Message From The Author

Author's Message

Newmarket, in the Regency period as well as now, was the center of the English horse-racing world. Its a landscape of open heath and thoroughbred racing stables, one in which Demon Harry Cynster, a thoroughbred of a different sort, feels entirely at home. In the fourth volume of the Bar Cynster series, Demon retreats to his racing stable on the Heath intent on avoiding the designs of the matchmaking mamas, as well as any other feminine distraction Fate might think to set in his path. He succeeds in giving the matchmaking mamas the slip, but Fate is a rather more
determined lady.

In researching the world of horse-racing, its ruling body, the Jockey Club, Newmarket and surrounds, I was amazed to discover how much of what was present in the Regency time has endured to this day. By the time of the Regency, the major races that define the English racing calendar were already established: the Craven Stakes, the Guineas and the Nell Gywnn Stakes. These highlights of the Spring Carnival at Newmarket already had a history. The major tracks at Newmarket, Doncaster, Cheltenham, Epsom and Ascot already had their special races and flavors.

In the stables, the trainer reigned supreme over his empire of lads and apprentices. The jockeys were a group apart, riding for different trainers on a race-by-race basis. Every morning at dawn, the Heath would fill with thoroughbred strings exercising, pounding up the prepared gallops, walking, trotting and walking again. The aroma of horseflesh, the smell of earth and turf, the jingle of harnesses, the breathy snorts of horses, the creak of saddles, slap of whips, and a great many colorful oaths would have filled the crisp morning air.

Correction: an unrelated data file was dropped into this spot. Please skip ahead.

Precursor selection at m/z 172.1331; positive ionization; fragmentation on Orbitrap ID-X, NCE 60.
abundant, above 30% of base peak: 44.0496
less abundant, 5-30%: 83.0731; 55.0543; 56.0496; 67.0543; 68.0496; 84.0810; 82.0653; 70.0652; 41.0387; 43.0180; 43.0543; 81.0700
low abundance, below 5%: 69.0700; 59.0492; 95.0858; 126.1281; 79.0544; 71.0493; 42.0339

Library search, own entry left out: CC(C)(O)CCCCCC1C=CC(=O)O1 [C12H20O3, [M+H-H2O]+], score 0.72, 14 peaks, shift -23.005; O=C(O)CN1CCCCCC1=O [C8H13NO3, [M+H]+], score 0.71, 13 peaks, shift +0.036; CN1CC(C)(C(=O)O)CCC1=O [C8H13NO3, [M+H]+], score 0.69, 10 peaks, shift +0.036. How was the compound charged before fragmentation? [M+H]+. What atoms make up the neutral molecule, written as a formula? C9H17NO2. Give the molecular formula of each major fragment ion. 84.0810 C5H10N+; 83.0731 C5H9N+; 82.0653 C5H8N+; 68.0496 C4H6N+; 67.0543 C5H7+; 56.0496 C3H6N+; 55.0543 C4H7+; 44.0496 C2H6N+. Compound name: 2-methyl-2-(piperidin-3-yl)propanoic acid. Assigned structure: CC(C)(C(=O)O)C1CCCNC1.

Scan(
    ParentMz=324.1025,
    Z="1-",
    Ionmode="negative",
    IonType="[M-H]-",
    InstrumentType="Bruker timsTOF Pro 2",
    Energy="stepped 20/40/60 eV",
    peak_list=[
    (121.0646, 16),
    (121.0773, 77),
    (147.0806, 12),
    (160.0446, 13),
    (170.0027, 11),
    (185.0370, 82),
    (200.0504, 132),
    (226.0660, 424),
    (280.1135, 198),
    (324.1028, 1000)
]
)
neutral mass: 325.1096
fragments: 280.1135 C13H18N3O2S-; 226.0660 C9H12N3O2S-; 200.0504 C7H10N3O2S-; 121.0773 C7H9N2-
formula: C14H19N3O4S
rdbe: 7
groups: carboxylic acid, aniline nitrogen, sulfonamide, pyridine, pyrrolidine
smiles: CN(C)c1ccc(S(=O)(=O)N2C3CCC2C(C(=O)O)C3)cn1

The town itself was a racing town: the racing fraternity constituted so much of the towns population that inevitably they impinged greatly upon the towns social life. The racing world was an all-male enclave. While there were lady owners, usually part-owners, of racing thoroughbreds, no ladies were involved in the day-to-day round of racing.

Which was why Demon was so sure he would be safe in his stable.
Fate has always shown a special interest in the Cynsters, from the storm that drove Honoria into Devils arms, to the downpour that turned Vane from his road and into Patiences orbit, to the scheming of an old man that sent Richard to Scotland to meet the fiery Catriona. Fate is nothing if not determined to see each Cynster at the altar with the lady he deserves on his arm. To find out what Fate has in store for Demon, read A ROGUES PROPOSAL.

You can e-mail me at slaurens@vicnet.net.au, visit my website at www.vicnet.net.au/~savink or write to me c/o Avon Books, 1350 Avenue of the Americas, New York, NY 10019.

Excerpt from A ROGUES PROPOSAL:

Pausing before the open doors of the stable, he swung around, squinting in the slanting sulight. Some of his horses were ambling in the paddocks, their lads in close attendance. On the Heath, other stables strings were exercising under the eyes of owners and trainers.

The scene was an exclusively male one. The fact that he felt entirely at homeindeed, could feel himself relaxingwas ironic. He could hardly claim he didnt like women, didnt enjoy their company. Hadntdidntdevote considerable time to their conquest.

He couldnt deny he took pleasure in, and derived considerable satisfaction from, those conquests. He was, after all, a Cynster.

He smiled. All that was true. However

While the other members of the Bar Cynster, as wealthy, well-born gentlemen, had accepted the fact that they would marry and establish families in the time-honored tradition, he had vowed to be different. Hed vowed never to marry, never to tempt the fate with which his brother and cousins had fenced and lost. Marriage to fulfill societys obligations was all very well, but to marry a lady one loved had been the baneful fate of all male Cynsters to date.

A baneful fate indeed for a warrior breedto be forever at the mercy of a woman. A woman who held ones heart, soul and future in her small,
delicate hands.

It was enough to make the strongest warrior blanch.

He was having none of it.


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